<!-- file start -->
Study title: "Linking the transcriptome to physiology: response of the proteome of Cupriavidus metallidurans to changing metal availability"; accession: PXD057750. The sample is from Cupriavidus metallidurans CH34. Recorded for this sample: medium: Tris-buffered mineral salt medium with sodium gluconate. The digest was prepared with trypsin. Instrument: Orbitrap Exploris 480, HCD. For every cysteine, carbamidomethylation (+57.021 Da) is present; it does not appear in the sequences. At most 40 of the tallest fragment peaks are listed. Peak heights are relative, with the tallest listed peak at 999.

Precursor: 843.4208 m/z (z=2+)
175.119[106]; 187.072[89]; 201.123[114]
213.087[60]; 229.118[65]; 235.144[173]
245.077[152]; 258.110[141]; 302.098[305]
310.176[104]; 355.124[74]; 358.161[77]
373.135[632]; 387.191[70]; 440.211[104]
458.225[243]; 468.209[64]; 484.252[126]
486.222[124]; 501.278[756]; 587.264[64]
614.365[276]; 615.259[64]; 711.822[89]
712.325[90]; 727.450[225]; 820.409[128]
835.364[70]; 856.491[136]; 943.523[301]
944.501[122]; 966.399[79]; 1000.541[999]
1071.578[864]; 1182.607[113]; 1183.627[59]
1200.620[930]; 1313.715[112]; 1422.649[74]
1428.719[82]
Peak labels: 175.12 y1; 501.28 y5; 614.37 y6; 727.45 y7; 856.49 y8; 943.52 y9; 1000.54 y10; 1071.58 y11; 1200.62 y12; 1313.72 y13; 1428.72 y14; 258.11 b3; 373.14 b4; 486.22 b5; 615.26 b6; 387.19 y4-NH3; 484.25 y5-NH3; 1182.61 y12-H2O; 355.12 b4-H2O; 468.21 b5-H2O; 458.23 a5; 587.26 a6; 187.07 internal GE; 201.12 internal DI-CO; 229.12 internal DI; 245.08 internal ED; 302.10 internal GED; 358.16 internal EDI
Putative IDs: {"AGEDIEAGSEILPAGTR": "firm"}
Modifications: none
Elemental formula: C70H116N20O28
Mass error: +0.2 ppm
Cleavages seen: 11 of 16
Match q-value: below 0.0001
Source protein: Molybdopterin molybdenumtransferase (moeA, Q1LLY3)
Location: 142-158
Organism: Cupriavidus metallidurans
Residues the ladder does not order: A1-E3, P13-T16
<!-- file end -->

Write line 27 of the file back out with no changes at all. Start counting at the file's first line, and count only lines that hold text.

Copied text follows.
Residues the ladder does not order: A1-E3, P13-T16